Prevent it: To save money on organic fare raised without pesticides, cook with organic dried beans. In the home, avoid using chemical air fresheners and artificially scented products—these things are also blamed for inducing type 2 diabetes.

Read more: 11 Surprising Diabetes Triggers

Cancer
More than 260 studies link pesticides to various cancers, including lymphoma, leukemia, soft tissue sarcoma, and brain, breast, prostate, bone, bladder, thyroid, colon, liver, and lung cancers, among others.

Prevent it: The President’s Cancer Panel suggests eating organic and avoiding plastic to lower your risk of environmentally triggered cancers.

Autism & Other Developmental Diseases
How do you get autism? The world’s leading autism researchers believe the condition develops from a mix of genes and the pollutants encountered in the mother’s womb and early in life. Many insecticides effectively kill bugs by throwing off normal neurological functioning. That same thing appears to be happening in some children. A 2010 Harvard study found that children with organophosphate pesticide breakdown materials in their urine were far more likely to live with ADHD than kids without the trace pesticide residues.

Prevent it: Switching to an organic diet rapidly eliminates pesticide residues in the body.

Obesity
Some agrochemical pesticides act as hormone disruptors, meaning they act like a fake version of a naturally occurring hormone in your body, they block important hormone communication pathways in the body, or they interfere with your body’s ability to regulate the healthy release of hormones. More than 50 pesticides are classified as hormone disruptors, and some of them promote metabolic syndrome and obesity as they accumulate in your cells, according to 2012 study appearing in Environmental Health Perspectives.

Parkinson’s Disease
More than 60 studies show a connection between pesticides and the neurological disease Parkinson’s, a condition characterized by uncontrolled trembling. The association is strongest for weed- and bug-killing chemical exposures over a long period of time, meaning it’s important to keep these toxic compounds out of your household routine.

Prevent it: Don’t turn to chemical interventions to kill bugs in your home or garden. Instead, use natural pest control measures.

Infertility
Pesticides spell trouble in the baby-making department, thanks to their bad habit of not staying put. For instance, atrazine, a common chemical weed killer used heavily in the Midwest, on Southern sugar cane farms, and on golf courses, has been detected in tap water. Doctors and scientists point to published evidence tying atrazine to increased miscarriage and infertility rates. Other pesticides cause a plunge in male testosterone levels. A 2006 study found chlorpyrifos, a chemical used in nonorganic apple and sweet pepper farming, and carbaryl, a go-to pesticide in strawberry fields and peach orchards, caused abnormally low testosterone levels.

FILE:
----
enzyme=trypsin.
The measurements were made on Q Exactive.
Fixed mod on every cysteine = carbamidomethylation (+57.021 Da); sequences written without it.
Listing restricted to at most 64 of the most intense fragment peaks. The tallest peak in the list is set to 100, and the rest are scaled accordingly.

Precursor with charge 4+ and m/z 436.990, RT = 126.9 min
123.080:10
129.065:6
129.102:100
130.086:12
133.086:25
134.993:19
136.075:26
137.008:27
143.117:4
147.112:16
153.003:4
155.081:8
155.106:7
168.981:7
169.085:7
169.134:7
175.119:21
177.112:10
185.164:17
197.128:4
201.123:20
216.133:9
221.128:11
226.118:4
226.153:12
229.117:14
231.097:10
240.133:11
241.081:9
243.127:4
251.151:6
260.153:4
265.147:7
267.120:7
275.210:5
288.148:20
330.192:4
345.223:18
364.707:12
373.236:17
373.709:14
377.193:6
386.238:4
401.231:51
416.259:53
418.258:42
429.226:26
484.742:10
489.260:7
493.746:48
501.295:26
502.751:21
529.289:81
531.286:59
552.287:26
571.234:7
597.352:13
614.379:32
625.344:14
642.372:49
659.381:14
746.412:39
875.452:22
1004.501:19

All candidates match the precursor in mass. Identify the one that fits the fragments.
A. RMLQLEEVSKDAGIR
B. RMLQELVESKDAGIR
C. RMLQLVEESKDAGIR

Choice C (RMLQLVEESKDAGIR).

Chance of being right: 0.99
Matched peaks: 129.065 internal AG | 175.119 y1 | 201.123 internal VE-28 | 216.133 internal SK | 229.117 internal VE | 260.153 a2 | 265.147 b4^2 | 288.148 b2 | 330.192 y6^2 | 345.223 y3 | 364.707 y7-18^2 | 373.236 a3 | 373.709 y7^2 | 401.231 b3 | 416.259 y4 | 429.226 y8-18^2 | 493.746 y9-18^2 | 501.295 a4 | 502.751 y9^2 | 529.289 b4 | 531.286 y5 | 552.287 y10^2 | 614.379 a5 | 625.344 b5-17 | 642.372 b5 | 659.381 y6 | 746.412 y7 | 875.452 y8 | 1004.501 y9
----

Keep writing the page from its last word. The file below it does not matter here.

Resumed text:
Prevent it: Avoid the worst summer fruit, the kinds most likely to be laced with toxic pesticides. Instead, choose organic grapes, strawberries, and imported plums.

Birth Defects
Babies conceived during the spring and summer months—a time of year when pesticide use is in full swing—face the highest risk of birth defects. During these months, higher pesticide levels turn up in surface waters, increasing a mother’s risk of exposure. Spina bifida, cleft lip, clubfoot, and Down syndrome rates are higher when moms become pregnant during high season for pesticides.

Prevent it: To protect yourself, use a water filter that is certified by NSF International to meet American National Standards Institute Standard 53 for VOC (volatile organic compound) reduction. This will significantly reduce levels of atrazine and other pesticides in your tap water.

Save our Children

Thanks to input from concerned parents like my nieces, Cristy, Kellie and Heather, beginning January 1, 2012, Jughandle’s Fat Farm is implementing a new globally available program to provide safe food information for anyone buying food for their children.